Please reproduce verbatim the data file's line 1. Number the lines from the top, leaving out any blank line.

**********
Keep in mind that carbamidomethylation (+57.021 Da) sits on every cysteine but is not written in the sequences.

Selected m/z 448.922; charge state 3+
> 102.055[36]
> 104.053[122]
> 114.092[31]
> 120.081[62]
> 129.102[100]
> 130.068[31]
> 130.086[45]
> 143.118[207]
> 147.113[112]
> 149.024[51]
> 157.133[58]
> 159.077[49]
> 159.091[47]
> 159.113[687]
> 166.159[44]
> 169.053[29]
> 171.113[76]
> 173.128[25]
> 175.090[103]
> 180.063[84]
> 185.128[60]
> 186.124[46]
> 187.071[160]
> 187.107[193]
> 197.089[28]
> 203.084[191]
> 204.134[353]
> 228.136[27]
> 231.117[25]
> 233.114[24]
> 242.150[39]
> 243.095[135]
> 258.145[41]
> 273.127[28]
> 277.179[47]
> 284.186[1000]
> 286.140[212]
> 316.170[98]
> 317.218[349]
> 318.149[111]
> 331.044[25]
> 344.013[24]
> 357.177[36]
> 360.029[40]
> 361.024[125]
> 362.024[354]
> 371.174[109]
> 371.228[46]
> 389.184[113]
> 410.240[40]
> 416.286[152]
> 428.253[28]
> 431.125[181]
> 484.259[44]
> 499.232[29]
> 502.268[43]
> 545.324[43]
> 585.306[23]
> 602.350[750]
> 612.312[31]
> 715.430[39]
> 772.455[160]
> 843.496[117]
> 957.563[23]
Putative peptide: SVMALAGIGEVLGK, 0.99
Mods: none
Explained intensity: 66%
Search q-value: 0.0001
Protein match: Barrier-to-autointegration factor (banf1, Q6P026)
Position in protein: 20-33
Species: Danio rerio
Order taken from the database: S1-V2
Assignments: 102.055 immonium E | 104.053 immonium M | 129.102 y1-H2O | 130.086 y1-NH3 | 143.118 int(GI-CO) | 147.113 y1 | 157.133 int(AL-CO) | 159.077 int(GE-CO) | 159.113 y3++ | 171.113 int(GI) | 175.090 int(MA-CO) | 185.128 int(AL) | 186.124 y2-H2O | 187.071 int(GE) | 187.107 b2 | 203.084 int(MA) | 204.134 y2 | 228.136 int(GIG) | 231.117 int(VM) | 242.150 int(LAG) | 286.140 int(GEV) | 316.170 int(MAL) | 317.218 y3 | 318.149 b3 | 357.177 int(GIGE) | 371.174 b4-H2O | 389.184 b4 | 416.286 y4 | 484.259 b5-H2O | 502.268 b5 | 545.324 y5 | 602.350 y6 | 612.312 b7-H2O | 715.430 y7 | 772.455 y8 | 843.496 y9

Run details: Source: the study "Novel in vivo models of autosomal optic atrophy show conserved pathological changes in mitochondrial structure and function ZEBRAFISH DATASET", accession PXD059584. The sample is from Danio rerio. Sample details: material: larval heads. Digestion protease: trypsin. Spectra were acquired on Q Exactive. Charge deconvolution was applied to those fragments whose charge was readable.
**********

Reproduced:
Keep in mind that carbamidomethylation (+57.021 Da) sits on every cysteine but is not written in the sequences.